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Winter is Coming But Your Garden Still Needs You – November Gardening Tasks

November is upon us and despite being deep into fall there is still plenty that you can do in your garden to get it ready for next spring. For some tasks, this might be the last opportunity that you get before the ground freezes, for others, it is about making your garden ready for the coming cold weather.

Of course, some of the November gardening tasks that you can undertake are climate-dependent. However, irrespective of where you are based there are certain jobs that you can do as the clock ticks over into November.

As well as getting your plants ready for dormancy, November can still present planting opportunities. It is a time when you are going to find an abundance of organic material that you can use in a number of different ways. It is also a month that allows you a window to prepare for spring so that your garden is in the best condition to burst into life.

Planting Vegetables in November

It is still not too late to plant some hardy winter vegetables. There are a number of vegetables that can survive cold weather and frost and provide you with an early crop. Some of the most robust vegetables suitable for planting in November include garlic,  (plant six weeks before a deep freeze for peak growth), cabbage, mustard greens, radishes, broad beans, and peas.

Planting Spring Bulbs

Bulbs that bloom in the spring are usually planted in the fall so that their roots can take hold before the colder winter temperatures arrive. It can be tricky to get the timing right as unseasonably warm weather can see the bulbs sprout and generate top growth, which is likely to be destroyed when the depths of winter cold kick in. However, if you leave it too late your bulbs might not have time to take hold before the cold of winter. November is often seen as an opportune time to plant your bulbs.

Selected Pruning

ice-covered-rose-November Gardening Tasks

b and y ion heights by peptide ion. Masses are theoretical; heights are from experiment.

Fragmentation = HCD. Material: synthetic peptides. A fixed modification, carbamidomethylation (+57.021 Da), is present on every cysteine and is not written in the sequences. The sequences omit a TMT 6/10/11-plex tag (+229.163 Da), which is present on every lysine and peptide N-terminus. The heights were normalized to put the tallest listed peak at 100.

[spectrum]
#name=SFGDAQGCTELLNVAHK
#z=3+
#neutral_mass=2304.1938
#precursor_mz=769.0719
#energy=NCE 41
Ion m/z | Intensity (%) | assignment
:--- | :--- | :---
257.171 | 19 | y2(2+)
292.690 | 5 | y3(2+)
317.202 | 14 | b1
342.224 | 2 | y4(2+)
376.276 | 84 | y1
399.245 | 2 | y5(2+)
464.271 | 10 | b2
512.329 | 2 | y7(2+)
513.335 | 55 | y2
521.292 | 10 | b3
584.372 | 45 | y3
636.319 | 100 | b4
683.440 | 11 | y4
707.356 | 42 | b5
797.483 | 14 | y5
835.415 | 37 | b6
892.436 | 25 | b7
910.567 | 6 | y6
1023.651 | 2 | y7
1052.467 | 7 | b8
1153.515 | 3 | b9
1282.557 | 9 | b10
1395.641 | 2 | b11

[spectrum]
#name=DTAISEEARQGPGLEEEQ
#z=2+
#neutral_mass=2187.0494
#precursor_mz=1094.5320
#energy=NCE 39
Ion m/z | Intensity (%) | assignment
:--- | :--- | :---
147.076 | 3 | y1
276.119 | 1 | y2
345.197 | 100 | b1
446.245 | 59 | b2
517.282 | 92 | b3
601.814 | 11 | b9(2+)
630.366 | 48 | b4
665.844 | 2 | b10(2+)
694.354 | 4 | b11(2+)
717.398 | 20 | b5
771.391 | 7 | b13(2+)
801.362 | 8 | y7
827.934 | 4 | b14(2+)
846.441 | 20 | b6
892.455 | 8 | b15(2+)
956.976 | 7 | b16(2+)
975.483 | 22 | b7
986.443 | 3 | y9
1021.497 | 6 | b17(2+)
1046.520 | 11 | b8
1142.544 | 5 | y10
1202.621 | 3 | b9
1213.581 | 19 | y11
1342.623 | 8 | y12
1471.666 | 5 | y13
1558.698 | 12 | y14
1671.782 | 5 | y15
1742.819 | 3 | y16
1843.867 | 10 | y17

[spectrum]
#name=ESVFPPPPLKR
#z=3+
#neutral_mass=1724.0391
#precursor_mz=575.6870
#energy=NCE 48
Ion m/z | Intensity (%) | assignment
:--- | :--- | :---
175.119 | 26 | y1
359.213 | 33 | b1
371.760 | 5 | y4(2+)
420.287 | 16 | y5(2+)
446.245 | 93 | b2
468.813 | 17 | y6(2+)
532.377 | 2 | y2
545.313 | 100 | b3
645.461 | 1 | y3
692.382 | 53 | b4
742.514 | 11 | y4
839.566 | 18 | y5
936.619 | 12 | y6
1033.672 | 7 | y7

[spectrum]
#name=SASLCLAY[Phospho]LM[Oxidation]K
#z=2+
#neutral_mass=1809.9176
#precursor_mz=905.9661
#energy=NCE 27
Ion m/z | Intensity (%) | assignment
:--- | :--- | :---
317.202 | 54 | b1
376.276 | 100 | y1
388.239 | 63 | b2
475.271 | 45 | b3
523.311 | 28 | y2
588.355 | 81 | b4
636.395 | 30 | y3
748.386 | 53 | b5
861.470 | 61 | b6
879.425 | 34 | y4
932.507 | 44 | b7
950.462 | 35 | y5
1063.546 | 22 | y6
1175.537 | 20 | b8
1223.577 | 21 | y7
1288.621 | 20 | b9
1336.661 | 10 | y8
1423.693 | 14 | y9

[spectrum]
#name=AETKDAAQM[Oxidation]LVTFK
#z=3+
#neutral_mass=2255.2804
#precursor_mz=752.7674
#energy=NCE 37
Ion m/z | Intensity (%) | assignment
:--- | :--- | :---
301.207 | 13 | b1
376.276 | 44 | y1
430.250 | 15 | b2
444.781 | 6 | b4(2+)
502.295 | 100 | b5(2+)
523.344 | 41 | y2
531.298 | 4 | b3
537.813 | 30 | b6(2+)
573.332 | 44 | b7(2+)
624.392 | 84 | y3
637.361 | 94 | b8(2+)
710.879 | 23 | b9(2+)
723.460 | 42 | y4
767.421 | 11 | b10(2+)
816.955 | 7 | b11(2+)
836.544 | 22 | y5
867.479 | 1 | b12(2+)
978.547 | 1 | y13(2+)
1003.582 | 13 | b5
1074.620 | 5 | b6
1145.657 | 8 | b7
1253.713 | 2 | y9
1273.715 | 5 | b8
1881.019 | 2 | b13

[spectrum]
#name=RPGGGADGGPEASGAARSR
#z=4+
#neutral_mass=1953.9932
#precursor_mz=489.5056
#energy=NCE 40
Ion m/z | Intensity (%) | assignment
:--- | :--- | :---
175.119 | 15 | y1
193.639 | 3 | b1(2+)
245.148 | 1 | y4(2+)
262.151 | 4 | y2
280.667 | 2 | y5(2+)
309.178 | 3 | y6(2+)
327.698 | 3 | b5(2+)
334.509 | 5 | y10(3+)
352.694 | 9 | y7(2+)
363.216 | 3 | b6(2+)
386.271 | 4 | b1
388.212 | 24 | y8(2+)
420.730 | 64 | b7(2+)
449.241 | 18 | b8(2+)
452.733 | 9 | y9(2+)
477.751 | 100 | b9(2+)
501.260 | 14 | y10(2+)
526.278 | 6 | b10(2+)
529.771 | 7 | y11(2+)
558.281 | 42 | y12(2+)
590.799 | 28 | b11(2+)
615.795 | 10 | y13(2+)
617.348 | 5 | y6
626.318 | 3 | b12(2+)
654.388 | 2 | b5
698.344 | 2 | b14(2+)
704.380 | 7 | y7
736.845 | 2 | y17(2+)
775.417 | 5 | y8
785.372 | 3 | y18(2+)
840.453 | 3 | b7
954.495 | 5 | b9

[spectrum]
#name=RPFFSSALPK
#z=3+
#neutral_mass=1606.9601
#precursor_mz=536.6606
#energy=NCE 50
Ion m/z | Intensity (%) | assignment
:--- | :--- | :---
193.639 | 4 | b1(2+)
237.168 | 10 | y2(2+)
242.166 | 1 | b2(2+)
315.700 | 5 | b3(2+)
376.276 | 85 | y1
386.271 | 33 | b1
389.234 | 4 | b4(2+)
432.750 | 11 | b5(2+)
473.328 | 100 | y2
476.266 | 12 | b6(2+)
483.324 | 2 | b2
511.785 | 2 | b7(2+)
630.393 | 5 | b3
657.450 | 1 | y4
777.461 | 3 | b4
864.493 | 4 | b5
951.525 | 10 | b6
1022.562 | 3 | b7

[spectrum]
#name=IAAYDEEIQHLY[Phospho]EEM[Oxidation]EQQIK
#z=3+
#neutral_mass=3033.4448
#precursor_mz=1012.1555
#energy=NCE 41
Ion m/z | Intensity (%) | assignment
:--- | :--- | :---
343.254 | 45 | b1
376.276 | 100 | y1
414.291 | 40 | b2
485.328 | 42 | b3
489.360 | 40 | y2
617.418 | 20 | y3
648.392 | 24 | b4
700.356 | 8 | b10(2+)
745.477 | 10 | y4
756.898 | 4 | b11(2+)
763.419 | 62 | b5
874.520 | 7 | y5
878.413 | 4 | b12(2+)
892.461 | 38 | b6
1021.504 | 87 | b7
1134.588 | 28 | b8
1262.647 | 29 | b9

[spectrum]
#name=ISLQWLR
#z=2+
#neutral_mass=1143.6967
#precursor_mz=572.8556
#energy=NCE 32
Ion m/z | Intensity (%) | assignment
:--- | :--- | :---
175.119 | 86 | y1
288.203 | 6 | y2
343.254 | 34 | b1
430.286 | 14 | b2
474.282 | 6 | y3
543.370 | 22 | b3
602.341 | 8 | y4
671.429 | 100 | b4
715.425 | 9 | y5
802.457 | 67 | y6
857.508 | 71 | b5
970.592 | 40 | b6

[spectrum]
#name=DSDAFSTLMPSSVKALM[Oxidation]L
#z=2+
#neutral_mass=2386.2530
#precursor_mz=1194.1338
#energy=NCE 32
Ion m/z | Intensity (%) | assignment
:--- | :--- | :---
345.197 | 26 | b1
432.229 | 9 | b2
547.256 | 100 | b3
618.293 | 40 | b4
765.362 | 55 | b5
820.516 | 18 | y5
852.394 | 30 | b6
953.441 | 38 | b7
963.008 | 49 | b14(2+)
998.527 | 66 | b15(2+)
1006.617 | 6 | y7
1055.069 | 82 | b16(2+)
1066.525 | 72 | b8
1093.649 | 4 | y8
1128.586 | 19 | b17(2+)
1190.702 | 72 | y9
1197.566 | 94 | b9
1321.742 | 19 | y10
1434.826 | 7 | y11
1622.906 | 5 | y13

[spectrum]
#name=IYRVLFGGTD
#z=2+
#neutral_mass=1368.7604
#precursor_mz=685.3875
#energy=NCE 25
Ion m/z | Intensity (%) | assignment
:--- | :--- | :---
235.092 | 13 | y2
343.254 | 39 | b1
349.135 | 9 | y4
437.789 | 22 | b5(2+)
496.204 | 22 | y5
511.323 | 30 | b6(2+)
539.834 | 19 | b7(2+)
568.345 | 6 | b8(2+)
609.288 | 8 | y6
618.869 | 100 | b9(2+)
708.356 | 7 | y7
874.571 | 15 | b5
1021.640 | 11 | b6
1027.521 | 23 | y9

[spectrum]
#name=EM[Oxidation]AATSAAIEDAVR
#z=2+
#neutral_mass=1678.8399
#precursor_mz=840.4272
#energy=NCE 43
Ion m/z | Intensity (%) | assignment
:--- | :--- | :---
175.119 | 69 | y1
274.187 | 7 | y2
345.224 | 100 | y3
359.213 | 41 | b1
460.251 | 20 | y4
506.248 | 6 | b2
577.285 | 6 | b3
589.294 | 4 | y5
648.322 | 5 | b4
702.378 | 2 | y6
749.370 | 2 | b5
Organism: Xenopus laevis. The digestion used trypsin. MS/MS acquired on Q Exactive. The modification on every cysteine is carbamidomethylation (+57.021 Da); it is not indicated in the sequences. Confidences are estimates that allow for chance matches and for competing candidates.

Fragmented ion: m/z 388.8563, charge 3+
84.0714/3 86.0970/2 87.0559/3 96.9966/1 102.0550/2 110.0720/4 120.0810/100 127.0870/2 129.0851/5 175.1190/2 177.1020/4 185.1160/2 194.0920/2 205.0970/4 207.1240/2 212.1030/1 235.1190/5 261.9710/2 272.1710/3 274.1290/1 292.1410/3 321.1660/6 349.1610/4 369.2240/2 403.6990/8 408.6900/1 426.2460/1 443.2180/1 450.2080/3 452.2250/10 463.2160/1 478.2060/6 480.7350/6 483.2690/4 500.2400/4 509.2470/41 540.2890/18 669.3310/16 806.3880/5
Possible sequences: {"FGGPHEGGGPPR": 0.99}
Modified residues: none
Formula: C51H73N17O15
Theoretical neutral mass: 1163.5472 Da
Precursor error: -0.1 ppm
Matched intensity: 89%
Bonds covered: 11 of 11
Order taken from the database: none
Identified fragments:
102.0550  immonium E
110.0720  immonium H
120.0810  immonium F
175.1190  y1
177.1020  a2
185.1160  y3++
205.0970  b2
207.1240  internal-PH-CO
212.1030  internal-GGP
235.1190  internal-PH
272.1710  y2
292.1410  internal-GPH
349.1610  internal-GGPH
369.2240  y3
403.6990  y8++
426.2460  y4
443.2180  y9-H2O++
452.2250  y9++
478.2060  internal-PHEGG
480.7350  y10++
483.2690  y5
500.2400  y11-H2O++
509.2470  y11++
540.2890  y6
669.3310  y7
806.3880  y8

Generally, late fall is not considered a great time to prune back plants as with dormancy approaching there will not be much if any new growth to heal the cut. There are though, some plants that you can prune and cut back such as roses and winterizing your lavender.

The optimal window for most rose pruning is two to four weeks before your expected last frost. This often means early November. You should look to prune the top third out of the plants to ensure that they are damaged by snow or their stems become brittle through heavy freezing.

Planting Roses

In addition to pruning, November through until the end of February is the best time to plant ‘bare root roses’. This is the name given to roses in a dormant state that are the bare roots and stem/stork, Generally, around two years old, they are best planted when dormant. They will take and establish themselves fairly quickly and should flower in the first year.   

Cutting Back Annuals

Early November is a good time to think about cutting back annuals. These plants are all about blooming and producing seed. By preventing them from going to seed you force them to put more energy into regrowing. The more you cut the bigger and faster they tend to regrow.  So by cutting back the plants by a third you can produce bushier plants with larger blooms.

Petunias, Calendula, Pansies, Bacopa, Million Bells, and others that don’t have a predominant central stem. Avoid cutting back those that do have central stems such as Marigolds and Snapdragons.

Take Hardwood Cuttings